Of the string inlay tools used on the chest, the most import is the radius cutter. For that job, I selected the tool from Lie-Nielsen (item No. IR-NC).
Both of the circle-cutting tools work, however there are two reasons that I chose the Lie-Nielsen cutter. The first is that I am able to get a .062″-thick blade, which is used when your inlay is 1/16″ in thickness. The thickest blade at Veritas is .040″ (1/25″). I like the look of thicker string inlay. I think it best represents what was used on the original pieces. (Yes, you can find antique examples with thin stringing.)
What is the other reason I chose the Lie-Nielsen radius cutter? Let me get right to the point. The pivot point, that is. On a Lie-Nielsen cutter, the pivot point is taller and has a smaller diameter than found on the Veritas cutter. That means that you are going to get a better hold – you don’t want that point to lose its grip when you’re twisting back and forth. Also, when you have finished the scratch work, the hole left is less noticeable.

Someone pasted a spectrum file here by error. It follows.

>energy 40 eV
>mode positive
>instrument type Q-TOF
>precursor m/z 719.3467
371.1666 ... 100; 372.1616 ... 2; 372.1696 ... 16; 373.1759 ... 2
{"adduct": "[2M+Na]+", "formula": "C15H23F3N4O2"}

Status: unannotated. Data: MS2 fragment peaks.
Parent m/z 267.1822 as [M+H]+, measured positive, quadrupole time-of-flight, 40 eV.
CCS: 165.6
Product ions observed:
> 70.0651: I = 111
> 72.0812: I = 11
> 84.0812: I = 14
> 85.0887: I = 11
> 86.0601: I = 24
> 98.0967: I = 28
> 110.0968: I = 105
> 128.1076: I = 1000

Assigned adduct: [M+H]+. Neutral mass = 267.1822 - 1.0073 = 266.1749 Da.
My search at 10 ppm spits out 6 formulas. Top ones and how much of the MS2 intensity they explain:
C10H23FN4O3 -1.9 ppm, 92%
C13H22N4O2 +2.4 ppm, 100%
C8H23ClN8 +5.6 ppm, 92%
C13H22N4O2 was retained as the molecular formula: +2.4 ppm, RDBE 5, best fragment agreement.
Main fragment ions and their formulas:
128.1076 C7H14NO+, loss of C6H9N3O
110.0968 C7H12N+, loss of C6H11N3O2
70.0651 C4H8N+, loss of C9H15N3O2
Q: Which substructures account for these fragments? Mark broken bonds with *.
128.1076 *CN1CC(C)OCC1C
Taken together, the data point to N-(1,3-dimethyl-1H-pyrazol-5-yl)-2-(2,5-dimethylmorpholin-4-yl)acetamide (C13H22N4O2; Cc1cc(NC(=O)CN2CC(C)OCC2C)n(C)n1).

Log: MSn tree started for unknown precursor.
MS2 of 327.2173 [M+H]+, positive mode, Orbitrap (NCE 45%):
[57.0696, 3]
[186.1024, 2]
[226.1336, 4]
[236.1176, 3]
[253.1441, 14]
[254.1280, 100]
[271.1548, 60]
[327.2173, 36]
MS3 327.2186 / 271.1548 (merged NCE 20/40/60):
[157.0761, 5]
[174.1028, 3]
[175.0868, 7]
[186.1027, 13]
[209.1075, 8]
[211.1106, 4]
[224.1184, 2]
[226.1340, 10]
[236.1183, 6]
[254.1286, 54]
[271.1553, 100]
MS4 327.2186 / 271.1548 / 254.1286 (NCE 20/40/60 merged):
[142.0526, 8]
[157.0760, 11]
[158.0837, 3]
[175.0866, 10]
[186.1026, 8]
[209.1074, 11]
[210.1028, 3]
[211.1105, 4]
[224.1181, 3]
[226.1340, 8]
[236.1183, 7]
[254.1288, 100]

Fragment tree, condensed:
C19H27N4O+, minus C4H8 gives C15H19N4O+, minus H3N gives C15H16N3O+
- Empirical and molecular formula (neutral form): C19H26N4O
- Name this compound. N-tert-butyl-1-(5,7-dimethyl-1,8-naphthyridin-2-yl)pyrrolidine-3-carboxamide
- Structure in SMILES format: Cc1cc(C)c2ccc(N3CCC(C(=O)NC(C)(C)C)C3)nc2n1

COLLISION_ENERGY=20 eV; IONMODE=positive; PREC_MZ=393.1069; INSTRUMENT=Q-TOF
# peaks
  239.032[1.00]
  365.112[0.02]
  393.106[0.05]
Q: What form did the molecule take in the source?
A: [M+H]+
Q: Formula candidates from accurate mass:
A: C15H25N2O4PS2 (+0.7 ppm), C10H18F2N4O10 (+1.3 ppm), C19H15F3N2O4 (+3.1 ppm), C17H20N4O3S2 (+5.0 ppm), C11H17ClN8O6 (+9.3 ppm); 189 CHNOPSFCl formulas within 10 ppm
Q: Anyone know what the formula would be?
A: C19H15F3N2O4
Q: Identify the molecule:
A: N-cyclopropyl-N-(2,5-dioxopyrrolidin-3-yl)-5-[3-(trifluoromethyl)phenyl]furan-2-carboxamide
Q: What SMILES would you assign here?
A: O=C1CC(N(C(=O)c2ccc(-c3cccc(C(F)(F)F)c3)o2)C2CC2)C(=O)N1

But fear not Veritas devotees. There is an inlay-related tools that I find extremely useful that come from North of the border. If you plan to do inlay work, I am a fan of, and would highly suggest that you pick up, a Veritas Groove Cutter (05K12.13) (Shown below). This tool is great for excavating scratched grooves that are not quite deep enough – that’s how I used the groove cutter. Or, if you are so anti-cord that you do not own a router, a groove cutter allows you to scratch in a straight line if you guide your cut with a straightedge.
If you’re looking for more information on inlay, especially Line & Berry inlay, you need a copy of Steve Latta’s DVD “Fundamentals of Inlay, Stringing, Line & Berry.” You can order a copy here.
Here are some supplies and tools we find essential in our everyday work around the shop. We may receive a commission from sales referred by our links; however, we have carefully selected these products for their usefulness and quality.